Training is, of course, more complicated than that and demands a specialized human process to get us where we want to go. But a prudent evaluation of any training process is that it can provide a uniquely cost-effective outcome that is difficult (if not impossible) to emulate by other strategies. It is important to distinguish between training and other practices and activities that are used (incorrectly) by some on an interchangeable basis with training. In particular, the field of "education" is sufficiently different from the field of "training" that they really should not typically be thought of together.
For example, if you have attended and/or graduated from college, you might be disappointed that your time there did not apparently prepare you adequately for the current disappointing employment market. Perhaps this is because you thought that you were receiving training for a specific career. Instead I would say that universities routinely provide an education that differs markedly in quality from one institution to another. The result is a high-quality education for some but not for all. Regardless of the quality of education received, only rarely will the college experience also provide training of any kind. Certainly there are exceptions such as when working toward a specialized medical degree (and other similar specialized programs).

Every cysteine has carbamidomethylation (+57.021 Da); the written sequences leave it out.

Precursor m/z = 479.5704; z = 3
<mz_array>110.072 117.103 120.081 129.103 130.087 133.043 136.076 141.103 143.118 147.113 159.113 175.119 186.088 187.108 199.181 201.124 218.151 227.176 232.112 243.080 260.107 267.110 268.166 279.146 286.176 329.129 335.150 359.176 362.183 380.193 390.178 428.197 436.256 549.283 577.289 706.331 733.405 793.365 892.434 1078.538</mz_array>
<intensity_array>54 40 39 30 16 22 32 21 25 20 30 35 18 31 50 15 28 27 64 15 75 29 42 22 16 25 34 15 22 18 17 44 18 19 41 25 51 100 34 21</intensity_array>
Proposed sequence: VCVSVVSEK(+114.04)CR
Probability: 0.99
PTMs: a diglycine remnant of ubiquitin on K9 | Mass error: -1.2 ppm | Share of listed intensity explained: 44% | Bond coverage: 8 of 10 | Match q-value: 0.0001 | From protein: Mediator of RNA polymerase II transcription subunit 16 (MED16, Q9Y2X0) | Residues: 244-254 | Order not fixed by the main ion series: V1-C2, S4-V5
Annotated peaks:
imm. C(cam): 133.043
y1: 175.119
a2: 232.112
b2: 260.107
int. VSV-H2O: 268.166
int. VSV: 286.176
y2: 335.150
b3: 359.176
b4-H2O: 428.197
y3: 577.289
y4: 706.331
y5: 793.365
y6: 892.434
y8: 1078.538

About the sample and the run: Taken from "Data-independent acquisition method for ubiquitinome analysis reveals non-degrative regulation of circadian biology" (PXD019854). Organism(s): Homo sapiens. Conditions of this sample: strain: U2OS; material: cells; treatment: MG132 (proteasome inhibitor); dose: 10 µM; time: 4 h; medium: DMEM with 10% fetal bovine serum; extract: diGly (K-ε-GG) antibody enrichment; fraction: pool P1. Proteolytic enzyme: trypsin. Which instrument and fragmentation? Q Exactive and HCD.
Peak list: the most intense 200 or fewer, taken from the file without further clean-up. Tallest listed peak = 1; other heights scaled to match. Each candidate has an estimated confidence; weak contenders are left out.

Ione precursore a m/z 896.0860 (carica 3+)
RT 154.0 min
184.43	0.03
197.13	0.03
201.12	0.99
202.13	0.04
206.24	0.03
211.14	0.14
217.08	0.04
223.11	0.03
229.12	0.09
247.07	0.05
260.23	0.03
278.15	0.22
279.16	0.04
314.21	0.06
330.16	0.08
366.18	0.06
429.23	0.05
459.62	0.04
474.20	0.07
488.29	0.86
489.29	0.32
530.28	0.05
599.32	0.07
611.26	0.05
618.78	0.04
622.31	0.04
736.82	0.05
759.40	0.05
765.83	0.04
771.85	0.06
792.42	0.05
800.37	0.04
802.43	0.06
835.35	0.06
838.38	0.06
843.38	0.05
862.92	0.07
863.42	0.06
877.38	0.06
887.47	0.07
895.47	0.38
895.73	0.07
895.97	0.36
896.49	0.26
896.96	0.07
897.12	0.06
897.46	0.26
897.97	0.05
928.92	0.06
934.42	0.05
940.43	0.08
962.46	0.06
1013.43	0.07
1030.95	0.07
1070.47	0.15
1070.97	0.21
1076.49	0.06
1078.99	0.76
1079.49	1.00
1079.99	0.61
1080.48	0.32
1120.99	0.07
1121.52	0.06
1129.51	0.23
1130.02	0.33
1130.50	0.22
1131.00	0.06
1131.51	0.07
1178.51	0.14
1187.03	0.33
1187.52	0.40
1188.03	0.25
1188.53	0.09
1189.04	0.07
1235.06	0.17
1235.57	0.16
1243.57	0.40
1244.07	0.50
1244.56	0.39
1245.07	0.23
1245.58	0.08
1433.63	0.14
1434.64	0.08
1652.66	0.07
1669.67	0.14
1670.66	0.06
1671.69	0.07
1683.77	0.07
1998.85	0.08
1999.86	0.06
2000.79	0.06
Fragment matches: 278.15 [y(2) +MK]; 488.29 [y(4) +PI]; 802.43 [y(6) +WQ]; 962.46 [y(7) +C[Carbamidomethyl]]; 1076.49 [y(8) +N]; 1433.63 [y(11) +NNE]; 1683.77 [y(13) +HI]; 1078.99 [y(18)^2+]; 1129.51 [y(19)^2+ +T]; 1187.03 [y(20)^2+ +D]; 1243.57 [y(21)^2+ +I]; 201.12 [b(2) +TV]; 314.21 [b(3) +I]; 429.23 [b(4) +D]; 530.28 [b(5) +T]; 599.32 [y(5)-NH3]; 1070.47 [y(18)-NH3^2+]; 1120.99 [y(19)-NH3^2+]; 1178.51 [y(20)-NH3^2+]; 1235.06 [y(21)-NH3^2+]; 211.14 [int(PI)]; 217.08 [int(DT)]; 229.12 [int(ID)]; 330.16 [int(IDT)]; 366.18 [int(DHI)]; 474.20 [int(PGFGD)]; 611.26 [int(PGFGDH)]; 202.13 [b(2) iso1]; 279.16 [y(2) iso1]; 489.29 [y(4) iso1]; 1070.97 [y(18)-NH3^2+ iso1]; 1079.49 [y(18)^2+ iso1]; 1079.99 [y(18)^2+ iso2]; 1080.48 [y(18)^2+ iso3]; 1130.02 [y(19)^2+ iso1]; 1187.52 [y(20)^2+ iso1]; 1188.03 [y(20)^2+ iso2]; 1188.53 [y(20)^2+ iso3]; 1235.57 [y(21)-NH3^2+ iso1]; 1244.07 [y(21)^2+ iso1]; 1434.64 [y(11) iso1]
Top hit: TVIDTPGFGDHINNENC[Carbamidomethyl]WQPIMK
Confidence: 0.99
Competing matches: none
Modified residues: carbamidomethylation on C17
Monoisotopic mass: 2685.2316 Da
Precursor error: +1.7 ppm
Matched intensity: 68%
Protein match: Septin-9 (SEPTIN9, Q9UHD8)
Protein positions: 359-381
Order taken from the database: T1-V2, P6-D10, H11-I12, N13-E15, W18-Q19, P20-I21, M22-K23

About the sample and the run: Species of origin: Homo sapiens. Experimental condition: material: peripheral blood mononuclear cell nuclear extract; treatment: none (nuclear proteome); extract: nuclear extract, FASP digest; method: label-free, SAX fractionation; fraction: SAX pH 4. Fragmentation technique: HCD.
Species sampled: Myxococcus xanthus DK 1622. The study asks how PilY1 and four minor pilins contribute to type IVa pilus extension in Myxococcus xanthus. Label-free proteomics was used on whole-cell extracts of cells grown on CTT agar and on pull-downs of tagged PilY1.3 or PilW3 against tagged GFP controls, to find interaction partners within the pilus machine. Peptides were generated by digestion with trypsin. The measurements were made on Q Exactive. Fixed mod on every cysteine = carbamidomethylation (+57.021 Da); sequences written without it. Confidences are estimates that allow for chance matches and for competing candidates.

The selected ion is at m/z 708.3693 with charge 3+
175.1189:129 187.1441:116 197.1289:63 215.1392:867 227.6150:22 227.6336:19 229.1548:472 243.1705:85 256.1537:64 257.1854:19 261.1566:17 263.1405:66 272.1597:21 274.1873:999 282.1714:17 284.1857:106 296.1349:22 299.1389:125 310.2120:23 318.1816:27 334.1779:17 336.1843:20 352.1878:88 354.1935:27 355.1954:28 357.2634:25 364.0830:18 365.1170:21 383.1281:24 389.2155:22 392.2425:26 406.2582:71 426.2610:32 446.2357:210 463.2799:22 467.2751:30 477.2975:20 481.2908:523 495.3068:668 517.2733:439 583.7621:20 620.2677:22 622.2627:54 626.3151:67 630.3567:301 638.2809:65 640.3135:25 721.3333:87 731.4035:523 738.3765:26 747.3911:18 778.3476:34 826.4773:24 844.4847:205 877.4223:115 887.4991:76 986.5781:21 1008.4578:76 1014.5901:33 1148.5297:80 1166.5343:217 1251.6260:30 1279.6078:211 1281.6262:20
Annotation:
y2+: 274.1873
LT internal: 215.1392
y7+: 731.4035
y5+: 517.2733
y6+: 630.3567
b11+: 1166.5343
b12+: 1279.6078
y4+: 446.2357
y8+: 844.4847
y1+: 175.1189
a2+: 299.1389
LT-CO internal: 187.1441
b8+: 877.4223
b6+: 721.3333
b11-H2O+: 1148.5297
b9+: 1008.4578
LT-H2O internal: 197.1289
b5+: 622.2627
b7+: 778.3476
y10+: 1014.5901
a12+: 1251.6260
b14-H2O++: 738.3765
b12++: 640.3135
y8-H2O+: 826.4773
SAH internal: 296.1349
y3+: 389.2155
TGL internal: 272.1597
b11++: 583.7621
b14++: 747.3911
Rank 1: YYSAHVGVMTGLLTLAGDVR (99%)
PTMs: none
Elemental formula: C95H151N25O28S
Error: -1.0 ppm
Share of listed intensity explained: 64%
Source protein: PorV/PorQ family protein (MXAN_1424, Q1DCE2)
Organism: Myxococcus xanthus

How does this introduction relate to real estate training? My intent is to simply build a concise case to demonstrate that successful training can largely stand on its own regardless (for the most part) of previous educational experiences. We can all still be proud of our educational accomplishments. For example, I will be forever pleased that I decided to obtain an MBA degree in Real Estate Finance from UCLA after I served several years as a Navy officer. But my excellent education both at UCLA and prior to that at Miami University actually did relatively little to prepare me for what followed in my career.
Specialized training in real estate as I practice it goes in two distinct directions:
- Career training programs for those wanting to work in the small business and real estate finance field.
- Business training programs for small businesses needing help with real estate issues like commercial mortgage financing.
Depending on your preferences, the emphasis on real estate can either be increased or decreased — the real estate emphasis can be adjusted according to your specific needs. Flexibility and individualized training deserve to be major components in any credible training program.
Excellence is an art won by training and habituation. We do not act rightly because we have virtue or excellence, but we rather have those because we have acted rightly. We are what we repeatedly do. Excellence, then, is not an act but a habit.— Aristotle
© 2013 Stephen Bush